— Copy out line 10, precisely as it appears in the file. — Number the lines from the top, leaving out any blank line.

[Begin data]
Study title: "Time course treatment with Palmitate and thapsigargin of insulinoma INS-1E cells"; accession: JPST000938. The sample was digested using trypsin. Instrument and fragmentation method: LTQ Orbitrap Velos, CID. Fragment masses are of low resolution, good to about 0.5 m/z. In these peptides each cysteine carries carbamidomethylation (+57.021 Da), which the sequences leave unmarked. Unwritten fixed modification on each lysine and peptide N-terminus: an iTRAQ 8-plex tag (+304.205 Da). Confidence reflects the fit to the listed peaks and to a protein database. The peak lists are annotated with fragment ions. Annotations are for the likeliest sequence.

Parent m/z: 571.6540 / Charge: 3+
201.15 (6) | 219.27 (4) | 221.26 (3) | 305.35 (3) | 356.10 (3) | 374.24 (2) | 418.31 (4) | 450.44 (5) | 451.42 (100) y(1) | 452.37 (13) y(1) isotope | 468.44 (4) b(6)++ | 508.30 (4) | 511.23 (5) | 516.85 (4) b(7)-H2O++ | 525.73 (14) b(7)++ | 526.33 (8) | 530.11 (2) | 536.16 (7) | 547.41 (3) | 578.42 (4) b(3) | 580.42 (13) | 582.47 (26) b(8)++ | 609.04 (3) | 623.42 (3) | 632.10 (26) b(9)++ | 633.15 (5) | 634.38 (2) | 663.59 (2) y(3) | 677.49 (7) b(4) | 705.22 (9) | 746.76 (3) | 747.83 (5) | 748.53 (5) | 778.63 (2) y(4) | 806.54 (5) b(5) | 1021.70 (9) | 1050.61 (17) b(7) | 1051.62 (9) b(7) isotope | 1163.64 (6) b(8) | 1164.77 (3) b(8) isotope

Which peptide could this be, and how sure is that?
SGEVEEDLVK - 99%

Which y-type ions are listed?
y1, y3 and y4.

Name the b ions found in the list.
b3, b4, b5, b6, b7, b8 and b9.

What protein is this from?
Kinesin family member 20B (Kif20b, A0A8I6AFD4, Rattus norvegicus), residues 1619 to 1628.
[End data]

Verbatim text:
What protein is this from?